£239m spent on swine flu jab

Click to follow
Indy Lifestyle Online

The Government spent £239 million on swine flu vaccine, official figures reveal.

The Information Commissioner's Office (ICO) ordered the Department of Health to release the data after it failed to comply with a freedom of information (FOI) request.

The Government has always cited commercial confidentiality as a reason for not disclosing the information, but the ICO ruled it was in the public interest.

Today, the department confirmed it had spent £239 million on the jab up to the end of vaccine deliveries in April 2010.

The money was paid to GlaxoSmithKline (GSK) for its Pandemrix vaccine, and Baxter for Celvapan.

Some 90 million doses were ordered by the UK government, with most of the vaccine supplied by GSK.

In April 2010, the Government announced it had struck a deal with GSK to cancel part of its massive order for the vaccine.

The deal saved the UK approximately one third of the original value of the orders with GSK.

However, there were still many leftover doses. Some of these have been used this flu season after stocks of the seasonal flu jab ran low.

A spokesman for the Department of Health said today: "The Department has released this information in order to comply with the (ICO) decision notice.

"We have gone further than the original request by giving the full information on spend in the interests of transparency and in view of the public interest in this issue.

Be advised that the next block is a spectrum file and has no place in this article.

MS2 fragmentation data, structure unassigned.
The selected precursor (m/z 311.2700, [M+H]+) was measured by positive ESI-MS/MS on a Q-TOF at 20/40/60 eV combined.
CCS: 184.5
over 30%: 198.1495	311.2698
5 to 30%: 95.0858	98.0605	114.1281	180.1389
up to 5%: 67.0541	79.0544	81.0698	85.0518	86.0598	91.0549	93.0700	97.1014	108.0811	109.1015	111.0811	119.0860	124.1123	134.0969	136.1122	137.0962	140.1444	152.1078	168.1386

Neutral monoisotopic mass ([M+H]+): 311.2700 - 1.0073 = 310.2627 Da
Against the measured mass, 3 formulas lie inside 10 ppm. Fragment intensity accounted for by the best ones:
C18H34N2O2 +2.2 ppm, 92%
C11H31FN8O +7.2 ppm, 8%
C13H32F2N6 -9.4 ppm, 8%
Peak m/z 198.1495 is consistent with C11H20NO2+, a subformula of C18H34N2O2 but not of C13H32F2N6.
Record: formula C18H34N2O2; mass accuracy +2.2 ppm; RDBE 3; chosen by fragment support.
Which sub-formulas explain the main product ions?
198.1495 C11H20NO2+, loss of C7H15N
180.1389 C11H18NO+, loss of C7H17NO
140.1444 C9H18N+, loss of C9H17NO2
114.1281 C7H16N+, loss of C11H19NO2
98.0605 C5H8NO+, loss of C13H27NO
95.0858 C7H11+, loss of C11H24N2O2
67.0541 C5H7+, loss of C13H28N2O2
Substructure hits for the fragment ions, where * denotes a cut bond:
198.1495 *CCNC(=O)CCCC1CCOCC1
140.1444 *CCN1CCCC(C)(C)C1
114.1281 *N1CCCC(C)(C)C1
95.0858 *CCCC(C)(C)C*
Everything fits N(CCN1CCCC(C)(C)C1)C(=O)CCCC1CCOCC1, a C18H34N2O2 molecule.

"We will continue to consider each FOI case on its merits."

The costs relate to the development, distribution, promotion and purchasing of the vaccine, although the department has not been told to disclose how much was paid to each individual company.

In its ruling earlier this year, the ICO said that while the majority of the original FOI request was complied with, the department "failed to provide information around the costs of purchasing the vaccine believing that the information would prejudice the commercial interests of the manufacturers, along with its own commercial interests, and those of other NHS bodies".

However, the commissioner ruled the department should release the purchasing costs because it was in the interests of transparency over public spending.

ICO head of policy delivery Steve Wood said at the time: "The Department of Health must be transparent about the spending of public money at a time when public finances are under considerable scrutiny.

"The information also relates to a public health issue of significant interest to the general public.

"We are however mindful that the manufacturers involved should not be penalised for working in partnership with the NHS and have therefore agreed that the Department was right to withhold information providing a detailed breakdown of the costs associated with both GSK and Baxter."